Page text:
Tom Kuhlmann writes and hosts The Rapid E-Learning Blog. He has more than 15 years of experience in the training industry and has developed hundreds of hours of e-learning and managed e-learning projects at Capital One, Washington Mutual, and Weyerhaeuser. Kuhlmann has a master’s in education technology from Pepperdine University.
Q. Can you give us a recap of e-learning and m-learning trends in 2011?
A. The online world is still relatively new. There’s a convergence of social and mobile to go with e-learning tools that are becoming more sophisticated and easier to use.
It’s exciting to see where m-learning will go. We’ll have to approach learning from a slightly different perspective―where it’s part content creation and part curation. Social media and mobile technologies play a role in all of that.
The iPad has brought a new twist on accessing content. I was talking to someone recently who said that they used to teach people about airplanes in classrooms and showing them the schematics. Now they can take the engineers into the airplanes, and they can access the content from their iPads. The airplane is the classroom with all of the content available via the iPad.
Q. Can you share your “best of” for 2011?
A. It seems like every day there’s a new technology or app available to make our lives easier and learning more interesting. In the past, training people were always on the outside and the first to get cut in the down times. Now it seems like the training folks are right in the middle of everything when it comes to technology.
Learning is inherently a social activity, and organizations are trying to figure out how to embrace and manage the social elements of learning.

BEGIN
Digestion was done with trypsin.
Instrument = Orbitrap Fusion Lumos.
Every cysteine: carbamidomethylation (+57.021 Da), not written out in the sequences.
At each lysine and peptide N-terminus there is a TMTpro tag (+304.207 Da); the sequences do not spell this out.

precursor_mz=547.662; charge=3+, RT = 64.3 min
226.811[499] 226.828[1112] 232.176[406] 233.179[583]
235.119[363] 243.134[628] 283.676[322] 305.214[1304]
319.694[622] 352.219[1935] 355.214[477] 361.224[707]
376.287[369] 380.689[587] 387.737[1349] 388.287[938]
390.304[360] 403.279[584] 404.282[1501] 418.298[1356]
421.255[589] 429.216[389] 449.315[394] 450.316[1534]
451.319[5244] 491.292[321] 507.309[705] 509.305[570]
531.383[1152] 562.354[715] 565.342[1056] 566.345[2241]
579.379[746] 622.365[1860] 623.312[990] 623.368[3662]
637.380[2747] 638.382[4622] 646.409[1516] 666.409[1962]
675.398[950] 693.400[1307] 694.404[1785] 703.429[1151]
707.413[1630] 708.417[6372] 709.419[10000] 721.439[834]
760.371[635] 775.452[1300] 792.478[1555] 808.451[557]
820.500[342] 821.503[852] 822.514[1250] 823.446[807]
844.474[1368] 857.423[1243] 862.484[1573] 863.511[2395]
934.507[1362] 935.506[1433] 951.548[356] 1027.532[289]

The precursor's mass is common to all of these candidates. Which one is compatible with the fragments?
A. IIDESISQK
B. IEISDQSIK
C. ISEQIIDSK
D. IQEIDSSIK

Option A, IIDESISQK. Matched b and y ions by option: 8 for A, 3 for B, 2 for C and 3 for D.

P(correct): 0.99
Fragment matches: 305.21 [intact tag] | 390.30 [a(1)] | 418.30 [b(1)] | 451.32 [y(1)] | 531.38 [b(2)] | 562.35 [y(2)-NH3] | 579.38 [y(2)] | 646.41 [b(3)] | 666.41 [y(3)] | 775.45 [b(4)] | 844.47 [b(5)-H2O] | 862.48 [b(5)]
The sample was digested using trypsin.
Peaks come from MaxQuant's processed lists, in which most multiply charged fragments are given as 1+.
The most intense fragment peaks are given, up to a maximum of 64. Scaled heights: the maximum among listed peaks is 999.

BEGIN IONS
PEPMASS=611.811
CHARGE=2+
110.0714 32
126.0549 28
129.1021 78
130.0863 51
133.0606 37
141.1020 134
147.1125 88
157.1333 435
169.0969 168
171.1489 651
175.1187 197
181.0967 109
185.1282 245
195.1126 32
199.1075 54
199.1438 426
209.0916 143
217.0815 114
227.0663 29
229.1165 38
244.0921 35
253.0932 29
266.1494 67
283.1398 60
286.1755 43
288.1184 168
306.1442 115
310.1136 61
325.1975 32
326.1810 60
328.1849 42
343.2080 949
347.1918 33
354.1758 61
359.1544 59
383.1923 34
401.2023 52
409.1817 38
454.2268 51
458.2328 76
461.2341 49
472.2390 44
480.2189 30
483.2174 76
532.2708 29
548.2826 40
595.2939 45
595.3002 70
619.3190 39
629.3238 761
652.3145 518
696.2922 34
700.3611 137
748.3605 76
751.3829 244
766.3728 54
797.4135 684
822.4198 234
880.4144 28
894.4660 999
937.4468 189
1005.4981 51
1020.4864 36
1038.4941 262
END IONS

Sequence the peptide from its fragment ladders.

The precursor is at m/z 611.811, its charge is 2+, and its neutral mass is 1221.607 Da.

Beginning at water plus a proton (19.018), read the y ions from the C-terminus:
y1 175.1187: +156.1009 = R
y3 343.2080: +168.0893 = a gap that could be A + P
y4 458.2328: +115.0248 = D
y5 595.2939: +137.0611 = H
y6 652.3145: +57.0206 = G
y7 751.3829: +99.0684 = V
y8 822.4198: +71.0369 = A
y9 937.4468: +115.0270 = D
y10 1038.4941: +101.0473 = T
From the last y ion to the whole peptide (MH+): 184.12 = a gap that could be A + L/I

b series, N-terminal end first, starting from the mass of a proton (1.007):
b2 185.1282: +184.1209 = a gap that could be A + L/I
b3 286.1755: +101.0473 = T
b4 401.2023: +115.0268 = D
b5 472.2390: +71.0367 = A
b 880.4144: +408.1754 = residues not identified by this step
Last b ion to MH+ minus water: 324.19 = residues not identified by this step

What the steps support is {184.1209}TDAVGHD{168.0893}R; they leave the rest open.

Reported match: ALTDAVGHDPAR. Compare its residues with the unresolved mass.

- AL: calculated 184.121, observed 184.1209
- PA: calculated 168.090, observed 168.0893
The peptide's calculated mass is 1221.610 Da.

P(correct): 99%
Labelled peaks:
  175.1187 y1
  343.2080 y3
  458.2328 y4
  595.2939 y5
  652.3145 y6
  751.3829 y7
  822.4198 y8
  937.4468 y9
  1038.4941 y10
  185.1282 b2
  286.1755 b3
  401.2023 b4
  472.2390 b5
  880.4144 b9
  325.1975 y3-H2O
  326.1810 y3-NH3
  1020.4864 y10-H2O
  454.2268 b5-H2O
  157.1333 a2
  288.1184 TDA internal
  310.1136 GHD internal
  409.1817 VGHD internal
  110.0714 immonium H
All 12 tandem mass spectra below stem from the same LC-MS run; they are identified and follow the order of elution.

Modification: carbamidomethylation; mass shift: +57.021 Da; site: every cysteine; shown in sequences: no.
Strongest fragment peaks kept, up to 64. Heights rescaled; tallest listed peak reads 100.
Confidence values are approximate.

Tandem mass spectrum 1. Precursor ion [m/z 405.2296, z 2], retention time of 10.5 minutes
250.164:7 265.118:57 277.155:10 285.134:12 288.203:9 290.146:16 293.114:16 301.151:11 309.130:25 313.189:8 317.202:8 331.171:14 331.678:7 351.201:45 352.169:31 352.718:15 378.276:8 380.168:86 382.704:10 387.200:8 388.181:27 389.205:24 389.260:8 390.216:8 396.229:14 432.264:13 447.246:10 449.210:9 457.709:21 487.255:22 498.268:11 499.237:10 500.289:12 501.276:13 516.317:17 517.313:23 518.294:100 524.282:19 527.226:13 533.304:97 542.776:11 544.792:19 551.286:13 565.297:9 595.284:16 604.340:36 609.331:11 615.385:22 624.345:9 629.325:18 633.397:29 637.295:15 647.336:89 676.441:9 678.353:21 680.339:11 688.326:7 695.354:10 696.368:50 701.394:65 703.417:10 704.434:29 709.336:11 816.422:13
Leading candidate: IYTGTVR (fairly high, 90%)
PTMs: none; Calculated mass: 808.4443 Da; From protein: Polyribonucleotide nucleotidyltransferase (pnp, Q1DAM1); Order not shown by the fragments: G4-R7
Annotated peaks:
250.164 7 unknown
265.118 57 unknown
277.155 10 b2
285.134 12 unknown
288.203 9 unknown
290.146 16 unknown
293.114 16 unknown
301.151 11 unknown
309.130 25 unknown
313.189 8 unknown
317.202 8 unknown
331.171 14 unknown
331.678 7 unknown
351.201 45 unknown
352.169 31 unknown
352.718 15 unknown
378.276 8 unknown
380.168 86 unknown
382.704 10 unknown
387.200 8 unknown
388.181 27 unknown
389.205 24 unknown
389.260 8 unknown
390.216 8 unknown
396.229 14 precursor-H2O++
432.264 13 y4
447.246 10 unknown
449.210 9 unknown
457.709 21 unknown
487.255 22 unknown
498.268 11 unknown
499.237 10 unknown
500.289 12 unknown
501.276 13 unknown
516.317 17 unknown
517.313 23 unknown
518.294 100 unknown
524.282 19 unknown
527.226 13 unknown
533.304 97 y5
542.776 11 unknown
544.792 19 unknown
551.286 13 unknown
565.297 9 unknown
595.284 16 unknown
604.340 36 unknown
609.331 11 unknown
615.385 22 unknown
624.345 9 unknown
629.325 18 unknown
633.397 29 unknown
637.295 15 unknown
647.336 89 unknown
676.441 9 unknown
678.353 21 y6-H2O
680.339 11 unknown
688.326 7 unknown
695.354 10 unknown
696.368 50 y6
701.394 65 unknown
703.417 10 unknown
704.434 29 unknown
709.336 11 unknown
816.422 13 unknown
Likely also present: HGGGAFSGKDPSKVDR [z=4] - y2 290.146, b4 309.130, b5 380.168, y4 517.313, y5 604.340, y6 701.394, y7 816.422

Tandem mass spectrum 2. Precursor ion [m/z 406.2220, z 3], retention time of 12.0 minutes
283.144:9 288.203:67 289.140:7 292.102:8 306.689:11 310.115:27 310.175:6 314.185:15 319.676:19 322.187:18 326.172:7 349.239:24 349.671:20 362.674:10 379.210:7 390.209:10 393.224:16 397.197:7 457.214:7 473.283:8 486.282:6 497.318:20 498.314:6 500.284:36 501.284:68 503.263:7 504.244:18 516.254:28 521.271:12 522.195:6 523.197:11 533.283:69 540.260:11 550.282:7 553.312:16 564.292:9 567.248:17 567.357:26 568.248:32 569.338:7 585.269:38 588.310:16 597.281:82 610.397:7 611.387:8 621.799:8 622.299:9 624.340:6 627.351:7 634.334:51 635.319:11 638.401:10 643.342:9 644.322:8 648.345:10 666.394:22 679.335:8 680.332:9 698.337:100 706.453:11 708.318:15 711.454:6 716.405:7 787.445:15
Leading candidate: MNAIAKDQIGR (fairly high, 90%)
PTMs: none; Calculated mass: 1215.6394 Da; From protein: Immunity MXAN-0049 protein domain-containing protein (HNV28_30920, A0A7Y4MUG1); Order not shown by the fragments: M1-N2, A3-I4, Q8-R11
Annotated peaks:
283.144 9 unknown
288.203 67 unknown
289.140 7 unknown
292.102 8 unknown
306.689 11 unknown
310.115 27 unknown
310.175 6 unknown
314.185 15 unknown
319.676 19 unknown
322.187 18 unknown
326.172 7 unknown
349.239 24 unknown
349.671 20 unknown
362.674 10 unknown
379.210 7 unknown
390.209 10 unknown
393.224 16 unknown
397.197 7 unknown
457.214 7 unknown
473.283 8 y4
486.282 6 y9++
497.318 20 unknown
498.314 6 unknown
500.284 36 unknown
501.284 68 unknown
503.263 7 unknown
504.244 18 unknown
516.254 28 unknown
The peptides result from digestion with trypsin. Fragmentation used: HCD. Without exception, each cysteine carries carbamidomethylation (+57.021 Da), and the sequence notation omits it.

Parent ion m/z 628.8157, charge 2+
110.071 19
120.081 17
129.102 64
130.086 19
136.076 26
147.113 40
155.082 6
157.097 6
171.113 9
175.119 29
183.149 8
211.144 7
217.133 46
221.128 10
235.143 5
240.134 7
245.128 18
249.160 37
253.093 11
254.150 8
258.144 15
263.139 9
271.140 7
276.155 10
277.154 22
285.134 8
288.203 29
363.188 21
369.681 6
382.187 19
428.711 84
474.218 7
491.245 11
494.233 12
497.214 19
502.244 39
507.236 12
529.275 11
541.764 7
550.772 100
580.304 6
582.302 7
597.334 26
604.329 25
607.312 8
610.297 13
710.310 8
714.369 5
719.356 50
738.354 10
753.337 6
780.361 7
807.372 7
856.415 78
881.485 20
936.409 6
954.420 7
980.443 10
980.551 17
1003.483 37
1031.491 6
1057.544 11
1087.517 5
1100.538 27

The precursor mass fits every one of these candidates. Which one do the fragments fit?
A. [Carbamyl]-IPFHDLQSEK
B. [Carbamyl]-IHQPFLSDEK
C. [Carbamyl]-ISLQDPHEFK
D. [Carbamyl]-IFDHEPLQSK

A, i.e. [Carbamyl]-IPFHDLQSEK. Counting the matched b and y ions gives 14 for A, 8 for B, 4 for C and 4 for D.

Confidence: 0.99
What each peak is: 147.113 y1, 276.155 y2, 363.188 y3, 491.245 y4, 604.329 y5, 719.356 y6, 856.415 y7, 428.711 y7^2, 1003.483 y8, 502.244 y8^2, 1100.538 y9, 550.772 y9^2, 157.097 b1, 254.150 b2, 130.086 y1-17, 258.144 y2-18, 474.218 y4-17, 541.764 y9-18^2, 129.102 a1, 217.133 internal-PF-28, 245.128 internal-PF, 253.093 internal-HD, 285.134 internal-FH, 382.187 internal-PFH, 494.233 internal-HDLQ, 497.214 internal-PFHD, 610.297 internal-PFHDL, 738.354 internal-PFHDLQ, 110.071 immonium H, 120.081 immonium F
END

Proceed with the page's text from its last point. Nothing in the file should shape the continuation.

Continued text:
I also am excited about the evolution of the tools. They are becoming easier to use and provide a lot of capability. Years ago, you needed to be a programmer to build courses. That’s no longer the case. For example, I was building a drag-and-drop activity in Articulate Storyline. It only took me about a minute to build it. In the past, I would have needed a programmer to do that for me. That type of easy authoring is going to empower people to try different things because they can now do it themselves and aren’t throttled by the support they may or may not get from IT staff and multimedia programmers.
Q. How about a “worst of” for 2011?
A. HTML5 is kind of annoying and confusing for many people in our industry. No one was talking about it until the iPad. Now everyone wants it. But it’s a mess right now. Interactive e-learning isn’t the same thing as streaming a movie. So the carte blanche dismissal of Flash isn’t good.
The truth is that there’s not a lot of consistency with how the different browsers support interactive content in HTML5. That forces courses to be dumbed down so they work across the most situations. When you look at most HTML5 e-learning, it’s pretty simple click-and-reveal type of stuff. Not much different than simple web pages.
The irony is that the Safari browser isn’t the best for the interactive content people have come to expect from e-learning courses. I’m excited about what we’re doing for those who use iPads for their e-learning, though. It’ll be as close to a Flash-like experience you can get without being a programmer. But for the most part, the e-learning courses will be dumbed down until HTML5 support is better. That’s sure to come, but for now expect the same types of issues we had years ago with the pop-up blockers.